Friday, July 29, 2011

Armageddon and the US debt ceiling

Now that it is obvious that my previous post on Grover Norquist has pretty much come to pass, there are all sorts of pundits predicting what will happen if the US defaults on it's debt next week.  I saw a prediction by Credit Suisse on the CNBC website that stocks might fall by 30% and the US economy would contract by 5%.  Well frankly I think that is a bit of an over-reaction.  The US is not Greece, and although the US debt levels are high this is not a case of "can't borrow to pay", this is only potentially a case of "can't get our political act together, won't pay", which is quite a different thing.

My point is that a Greek default is now becoming a foregone conclusion and therefore causes systemic problems as people start to worry about the solvency of Greek banks if they hold Greek bonds and therefore  whether Greece can stay in the euro area with a growing economy given that it has had inflation that has been far above its partners for a significant period of time. The US is just not in that position and although some in the Tea Party and for that matter in the UK Conservative party appeal to the example of Greece as a reason why the US and the UK need to really tighten the fiscal screws, the logic frankly just doesn't carry over, and there are several reasons for this which I details below.

First, even if the political parties run out of time and cannot strike a deal, a US default is just not a foregone conclusion yet - as the FT made clear in an excellent article yesterday, the 14th Amendment of the US Constitution states that “the validity of the public debt of the United States ... shall not be questioned”. The Supreme Court, in a case back in 1933 when the US was trying to escape paying its gold obligations after it left the gold standard, stated that Congress has to honor it's own contracts, and that that means that the interest payments must be made, whatever else might happen. So that implies that, quite simply, a default cannot happen, and that cuts will have to be made to government to hold spending down so that it does not exceed revenues. If Congress is obligated to pay certain payments then presumably the President must have some role in declaring that Congress is out of order and breaking the law and can issue an executive order to raise the debt limit.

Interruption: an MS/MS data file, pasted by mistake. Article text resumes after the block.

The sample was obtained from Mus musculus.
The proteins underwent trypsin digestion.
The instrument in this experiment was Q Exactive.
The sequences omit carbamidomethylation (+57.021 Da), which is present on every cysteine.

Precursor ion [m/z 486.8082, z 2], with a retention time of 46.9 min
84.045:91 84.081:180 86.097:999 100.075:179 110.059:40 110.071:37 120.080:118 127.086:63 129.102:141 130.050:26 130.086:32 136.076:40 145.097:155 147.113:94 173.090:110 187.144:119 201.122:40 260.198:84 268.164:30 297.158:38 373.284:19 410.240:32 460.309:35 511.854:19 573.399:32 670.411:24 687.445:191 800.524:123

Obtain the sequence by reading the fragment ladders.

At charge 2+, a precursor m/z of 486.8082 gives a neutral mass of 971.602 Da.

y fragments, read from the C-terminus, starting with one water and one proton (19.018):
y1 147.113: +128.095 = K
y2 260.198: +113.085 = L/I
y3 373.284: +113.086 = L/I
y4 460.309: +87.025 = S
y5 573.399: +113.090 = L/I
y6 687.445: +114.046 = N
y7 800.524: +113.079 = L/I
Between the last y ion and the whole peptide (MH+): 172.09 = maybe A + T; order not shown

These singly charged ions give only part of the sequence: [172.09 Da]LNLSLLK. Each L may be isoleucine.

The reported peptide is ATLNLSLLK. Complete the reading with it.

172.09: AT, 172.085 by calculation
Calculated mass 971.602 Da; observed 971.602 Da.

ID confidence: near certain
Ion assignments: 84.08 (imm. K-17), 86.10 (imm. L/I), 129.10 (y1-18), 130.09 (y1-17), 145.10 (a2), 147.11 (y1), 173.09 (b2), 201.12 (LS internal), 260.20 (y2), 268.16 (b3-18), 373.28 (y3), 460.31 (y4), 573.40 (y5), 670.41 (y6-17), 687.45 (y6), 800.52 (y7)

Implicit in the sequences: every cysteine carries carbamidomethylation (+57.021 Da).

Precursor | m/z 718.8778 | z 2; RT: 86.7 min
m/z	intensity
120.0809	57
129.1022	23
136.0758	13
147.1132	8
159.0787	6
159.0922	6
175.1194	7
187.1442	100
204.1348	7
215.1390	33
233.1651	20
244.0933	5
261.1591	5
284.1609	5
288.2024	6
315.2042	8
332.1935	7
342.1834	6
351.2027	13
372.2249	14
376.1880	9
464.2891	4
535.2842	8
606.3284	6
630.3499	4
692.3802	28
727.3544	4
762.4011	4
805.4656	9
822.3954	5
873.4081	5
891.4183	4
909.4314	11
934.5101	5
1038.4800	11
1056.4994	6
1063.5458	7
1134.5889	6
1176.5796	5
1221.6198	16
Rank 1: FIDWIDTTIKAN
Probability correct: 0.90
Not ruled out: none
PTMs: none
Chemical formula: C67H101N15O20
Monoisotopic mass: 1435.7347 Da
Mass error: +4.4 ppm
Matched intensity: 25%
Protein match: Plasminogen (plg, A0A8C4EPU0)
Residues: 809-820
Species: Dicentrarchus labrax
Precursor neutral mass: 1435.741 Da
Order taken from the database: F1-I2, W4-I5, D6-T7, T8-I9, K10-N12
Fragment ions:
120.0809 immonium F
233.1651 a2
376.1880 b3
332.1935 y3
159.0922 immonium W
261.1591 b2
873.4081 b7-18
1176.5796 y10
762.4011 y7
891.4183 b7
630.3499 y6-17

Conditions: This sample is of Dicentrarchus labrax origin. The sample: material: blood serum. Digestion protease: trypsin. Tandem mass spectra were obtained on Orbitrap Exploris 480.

Second, there are other (rather "clever" and obscure) options, described in the excellent piece on the CNN website by Jack Balkin.  I rather like the idea of asking the Fed to issue 2 jumbo sized platinum coins worth $1 trillion each - which can then be credited to the government's account!

But let's get to the "Armageddon" option of a default - some now think that it's not such a remote possibility, and have looked at probabilities of what could happen and the implications of this.  Perhaps the most publicised analysis over the last 24hrs has been that of Willem Buiter (who used to teach me when I was a graduate student) and Ebrahim Rahbari of Citi which was neatly summarized in the FT Alphaville today.  Although a downgrade is clearly not going to be good news for future borrowing or rollover of the current stock of debt, the 2 economists do some serious "back of the envelope" calculations that make clear that GDP would not fall by a third, and that by their calculations the amount would be between 0.2 to 0.5% fall.  Now noone wants GDP to fall given the fragility of the current recovery, but that is a far cry from the 5% fall predicted by Credit Suisse.  In their research Buiter et al put weights on 5 different scenarios and they got them a little askew (in my humble opinion), as given the politics, the one now most likely is a debt default, not Scenario 1 ( - no default as a bill is passed by Congress). Plus there is another scenario which I will label Scenario 6: "The Federal debt ceiling is not raised in time and the US sovereign does not default". This might come about because of some obscure legal manoevering (see above) that the White House might be able to manage, and although it might trigger a downgrade due to the market impression that it is "kicking the can down the road", it may nevertheless be a feasible option.